Phil Mahre's chances of becoming the first American to win skiing's World Cup ended today when he broke his left leg in a giant slalom race on the soggy slopes of Whiteface Mountain.
America's finest ski racer and its best hope for a gold medal in the 1980 Winter Olympics never crossed the finish. Two-thirds through his run, he lost control, smashed into a gate and somersaulted to a stop. He threw his gloves down angrily.
"Dammit, I think I broke my leg," he said.
"I was right there," said his coach, Hank Tauber. "Before he even stopped sliding he was saying, 'It's broken.'
"He was in pain," Tauber said, "but the worst pain was the disappointment."
Ingemar Stenmark of Sweden won today's race for his eighth straight victory this season. But the big winner was Switzerland's Peter Luescher, the man Mahre was trying to catch for the World Cup title.
Mahre broke his left leg just above the ankle. By midafternoon he was in bed at Placid Memorial Hospital and Monday morning he will be flown to California for surgery.
Dr. Arthur Ellison, an orthopedic surgeon, said prospects are good for full recovery. He said a pin will be needed to repair the bone.
"Under normal conditions Mahre would be in a cast about two months and should be able to begin normal sports activities again by June or July," Ellison said.
The surgery is to be performed by Dr. Richard Steadman, head orthopedist for the U.S. ski team. Steadman said the tibia had been "broken into more than two pieces."
Mahre was second in the World Cup last year, the highest-ever American finisher. This year he started badly. He and his twin brother Steve, the No. 2 U.S. man, were sent home from Europe for three weeks just before Christmas for what skiers call depression.
He came back to the World Cup circuit on a tear, finishing first, third and second in his last three slalom races.
Then in the giant slalom last month at Are, Sweden, he finished second to the undefeated Stenmark.
Then came Placid.
The 21-year-old American was on home turf. His wife of six months was with him. This is his favorite time of year.
"I'm peaking right now," he said after a practice run.
He started worrying Luescher, who was complaining about painfully stretched knee ligaments.
"Philip is coming after him and Luescher knows it," Tauber said before today's race.
But by yesterday afternoon Luescher was bathing in the almost certain knowledge that he would be the 1979 World Cup champion. He had pulled an early starting number for the giant slalom and raced to the best finish of the day in the first heat.
Then came Mahre's disastrous run.
"It's too bad," said the 23-year-old Swiss racer. "The victory would have been far better if he were there. I would have liked to go to the finish with him."
Luescher wound up third in the giant slalom after Stenmark made a spectacular second run and Hans Enn of Austria finished strongly.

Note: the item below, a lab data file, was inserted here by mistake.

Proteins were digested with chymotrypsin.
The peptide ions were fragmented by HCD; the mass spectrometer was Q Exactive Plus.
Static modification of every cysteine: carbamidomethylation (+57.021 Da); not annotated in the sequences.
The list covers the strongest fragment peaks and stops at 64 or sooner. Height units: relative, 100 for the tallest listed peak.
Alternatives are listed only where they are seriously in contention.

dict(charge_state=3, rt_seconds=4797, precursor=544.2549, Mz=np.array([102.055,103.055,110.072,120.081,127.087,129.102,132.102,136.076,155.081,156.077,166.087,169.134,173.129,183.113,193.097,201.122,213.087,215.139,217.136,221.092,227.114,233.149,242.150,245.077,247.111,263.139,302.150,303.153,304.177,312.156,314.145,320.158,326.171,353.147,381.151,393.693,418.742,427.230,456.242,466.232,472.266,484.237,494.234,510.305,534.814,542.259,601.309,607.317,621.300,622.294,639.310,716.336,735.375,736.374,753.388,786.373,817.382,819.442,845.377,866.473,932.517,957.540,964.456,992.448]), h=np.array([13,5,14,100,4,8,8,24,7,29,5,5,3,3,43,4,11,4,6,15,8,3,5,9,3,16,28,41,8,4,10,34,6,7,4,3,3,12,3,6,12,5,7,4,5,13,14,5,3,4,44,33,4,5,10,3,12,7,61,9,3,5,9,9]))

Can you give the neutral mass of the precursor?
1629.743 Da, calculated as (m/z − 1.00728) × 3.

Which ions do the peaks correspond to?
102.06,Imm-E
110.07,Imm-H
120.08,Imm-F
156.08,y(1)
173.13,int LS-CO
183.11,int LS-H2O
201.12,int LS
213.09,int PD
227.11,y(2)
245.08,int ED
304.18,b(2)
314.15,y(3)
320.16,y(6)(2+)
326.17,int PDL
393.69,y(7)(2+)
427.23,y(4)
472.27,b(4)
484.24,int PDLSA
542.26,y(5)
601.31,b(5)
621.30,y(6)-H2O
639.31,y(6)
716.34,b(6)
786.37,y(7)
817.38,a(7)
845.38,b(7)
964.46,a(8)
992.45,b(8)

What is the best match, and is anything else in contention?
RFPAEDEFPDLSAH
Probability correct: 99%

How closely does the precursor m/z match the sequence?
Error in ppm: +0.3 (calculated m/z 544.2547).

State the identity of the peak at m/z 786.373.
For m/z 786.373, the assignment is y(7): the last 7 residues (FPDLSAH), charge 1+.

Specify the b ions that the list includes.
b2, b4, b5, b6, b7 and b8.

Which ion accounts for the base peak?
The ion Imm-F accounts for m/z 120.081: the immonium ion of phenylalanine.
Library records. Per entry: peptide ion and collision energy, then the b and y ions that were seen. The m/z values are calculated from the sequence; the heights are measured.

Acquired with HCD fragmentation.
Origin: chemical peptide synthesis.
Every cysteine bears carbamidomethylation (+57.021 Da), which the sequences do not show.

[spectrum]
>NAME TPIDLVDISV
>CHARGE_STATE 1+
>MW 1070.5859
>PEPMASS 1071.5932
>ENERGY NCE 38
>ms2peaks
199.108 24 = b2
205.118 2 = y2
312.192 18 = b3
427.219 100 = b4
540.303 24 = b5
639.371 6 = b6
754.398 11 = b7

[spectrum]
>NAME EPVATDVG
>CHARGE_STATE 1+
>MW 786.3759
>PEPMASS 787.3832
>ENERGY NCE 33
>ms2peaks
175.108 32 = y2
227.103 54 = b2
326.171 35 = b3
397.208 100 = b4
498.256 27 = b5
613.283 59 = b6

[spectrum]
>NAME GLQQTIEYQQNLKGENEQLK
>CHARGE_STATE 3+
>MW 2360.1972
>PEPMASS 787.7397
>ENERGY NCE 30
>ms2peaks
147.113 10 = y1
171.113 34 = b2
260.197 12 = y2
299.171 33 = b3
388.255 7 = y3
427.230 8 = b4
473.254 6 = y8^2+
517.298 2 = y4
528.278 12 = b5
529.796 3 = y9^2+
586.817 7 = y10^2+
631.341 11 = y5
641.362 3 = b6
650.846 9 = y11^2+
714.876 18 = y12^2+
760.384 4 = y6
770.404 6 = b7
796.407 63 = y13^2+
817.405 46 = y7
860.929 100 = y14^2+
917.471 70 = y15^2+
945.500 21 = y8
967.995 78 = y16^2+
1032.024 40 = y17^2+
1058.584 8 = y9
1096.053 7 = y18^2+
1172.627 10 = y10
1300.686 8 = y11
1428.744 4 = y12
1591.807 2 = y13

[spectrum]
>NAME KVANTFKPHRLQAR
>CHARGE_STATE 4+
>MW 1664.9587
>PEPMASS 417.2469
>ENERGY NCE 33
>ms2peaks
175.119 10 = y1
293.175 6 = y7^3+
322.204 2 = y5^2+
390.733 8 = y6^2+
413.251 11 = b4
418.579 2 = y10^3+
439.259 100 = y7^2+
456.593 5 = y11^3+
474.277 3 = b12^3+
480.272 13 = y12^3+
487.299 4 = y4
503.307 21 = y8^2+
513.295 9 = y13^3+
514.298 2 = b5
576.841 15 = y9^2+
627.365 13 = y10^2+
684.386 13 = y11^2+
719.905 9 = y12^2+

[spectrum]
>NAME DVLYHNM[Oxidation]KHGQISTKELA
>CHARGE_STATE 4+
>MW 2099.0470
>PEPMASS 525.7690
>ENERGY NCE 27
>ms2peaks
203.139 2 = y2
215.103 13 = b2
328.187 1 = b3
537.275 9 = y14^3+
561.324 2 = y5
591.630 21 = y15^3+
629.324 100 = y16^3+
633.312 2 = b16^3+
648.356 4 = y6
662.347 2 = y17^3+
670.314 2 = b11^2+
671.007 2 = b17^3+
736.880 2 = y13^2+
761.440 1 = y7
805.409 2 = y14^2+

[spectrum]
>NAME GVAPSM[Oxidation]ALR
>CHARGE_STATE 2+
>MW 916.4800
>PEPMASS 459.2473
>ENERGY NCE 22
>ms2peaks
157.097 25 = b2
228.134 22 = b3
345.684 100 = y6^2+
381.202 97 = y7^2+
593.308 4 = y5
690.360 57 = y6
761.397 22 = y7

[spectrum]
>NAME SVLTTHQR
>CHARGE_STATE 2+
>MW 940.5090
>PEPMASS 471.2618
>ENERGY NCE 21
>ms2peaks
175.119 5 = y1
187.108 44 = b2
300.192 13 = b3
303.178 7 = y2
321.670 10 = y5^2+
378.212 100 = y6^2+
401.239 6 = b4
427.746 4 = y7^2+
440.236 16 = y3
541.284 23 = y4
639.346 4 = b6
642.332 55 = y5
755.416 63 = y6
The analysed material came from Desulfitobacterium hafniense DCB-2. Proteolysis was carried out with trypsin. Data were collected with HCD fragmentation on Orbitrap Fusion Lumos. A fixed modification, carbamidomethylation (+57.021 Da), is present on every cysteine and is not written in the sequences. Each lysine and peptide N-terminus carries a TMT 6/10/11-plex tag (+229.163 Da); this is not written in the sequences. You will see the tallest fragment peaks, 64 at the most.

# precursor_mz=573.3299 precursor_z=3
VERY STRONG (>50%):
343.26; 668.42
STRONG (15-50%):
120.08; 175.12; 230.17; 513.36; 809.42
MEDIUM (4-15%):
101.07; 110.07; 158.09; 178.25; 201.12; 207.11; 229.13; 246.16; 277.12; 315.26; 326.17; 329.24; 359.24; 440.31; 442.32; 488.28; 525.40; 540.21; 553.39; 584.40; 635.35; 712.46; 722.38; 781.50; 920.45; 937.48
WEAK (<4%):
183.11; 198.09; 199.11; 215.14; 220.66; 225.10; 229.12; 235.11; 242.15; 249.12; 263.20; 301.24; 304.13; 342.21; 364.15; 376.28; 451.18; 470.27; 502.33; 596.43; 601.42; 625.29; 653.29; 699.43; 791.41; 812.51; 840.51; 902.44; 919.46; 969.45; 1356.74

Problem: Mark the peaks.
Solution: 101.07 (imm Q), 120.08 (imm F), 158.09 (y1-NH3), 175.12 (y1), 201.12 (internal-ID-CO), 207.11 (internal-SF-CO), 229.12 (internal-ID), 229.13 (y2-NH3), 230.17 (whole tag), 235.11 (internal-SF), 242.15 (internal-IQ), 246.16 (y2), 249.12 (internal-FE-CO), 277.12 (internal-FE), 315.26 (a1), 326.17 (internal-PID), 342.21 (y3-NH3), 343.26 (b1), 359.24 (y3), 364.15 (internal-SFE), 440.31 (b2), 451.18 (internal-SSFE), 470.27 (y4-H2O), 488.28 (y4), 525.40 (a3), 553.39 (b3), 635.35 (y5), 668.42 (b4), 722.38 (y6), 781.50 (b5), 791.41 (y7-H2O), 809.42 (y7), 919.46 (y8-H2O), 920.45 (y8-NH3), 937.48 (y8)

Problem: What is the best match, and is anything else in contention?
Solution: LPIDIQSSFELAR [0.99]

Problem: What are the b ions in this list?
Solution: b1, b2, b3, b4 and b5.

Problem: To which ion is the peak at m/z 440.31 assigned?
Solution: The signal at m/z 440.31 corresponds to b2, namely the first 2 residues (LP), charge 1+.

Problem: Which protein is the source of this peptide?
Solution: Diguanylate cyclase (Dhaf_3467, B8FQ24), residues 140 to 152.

Stenmark opted out of the World Cup title chase this year by not entering any downhill races. He completes in only slaloms and giant slaloms.
But he, too, was disappointed at Mahre's accident.
"It's too bad for the World Cup," said Stenmark, who has won the last three World Cup titles. "He had a good chance to win it. It doesn't matter that I can't win this year. I have won it enough."
For Luescher, the expected victory will be sweet.
"It's the biggest you can do, except for the gold medal in the Olympics," he said.
World Cup points are earned for top finishes in each discipline, with extra points available the last three races of the year. Luescher still faces challenges from Andreas Wenzel of Liechtenstein, Piero Gros of Italy and Leonard Stock of Austria. But Mahre was the closest and his threat is over.
No one knows what caused the crash, but both Tauber and the men's team coach Harald Schoenhaar, said the snow was "grippy." Officials sprinkled ammonium hydrate on the course before the race to harden snow that had grown soft under light rain and temperatures nearing 50.
The "salting" is common practice but it makes for "funny snow," Tauber said.
Mahre was not having a great run.Schoenhaar, who also watched the crash from the sidelines, said Mahre apparently got his ski tips crossed.
"He was hustling," the coach said, "trying to make up time. He had made a couple of minor mistakes up top."
Mahre hit the bottom set of poles in a closed gate and went down instantly.
Within minutes he was being transported down the mountain in a litter. Paula, his wife, sobbed on Tauber's shoulder as the procession passed by. Her husband was wrapped in a blue blanket, his eyes clouded by the pain.
"You can spend a lifetime in a sport like this and never coach a superstar like him," Tauber had said a few days before.
"Sometimes when I'm coaching him I watched him go by at 80 or 85 miles an hour. He's asleep out there. I'm amazed. I just look at him and say, 'What a boy.'"
Mahre had a broken leg, before, but never the left leg. In 1974 he got caught in an avalanche in his home town of White Pass, Wash., and broke his right leg above the ankle when he was pushed against a tree stump.
He reborke that leg, which apparently healed fully, in the same place a few months later in a playground accident.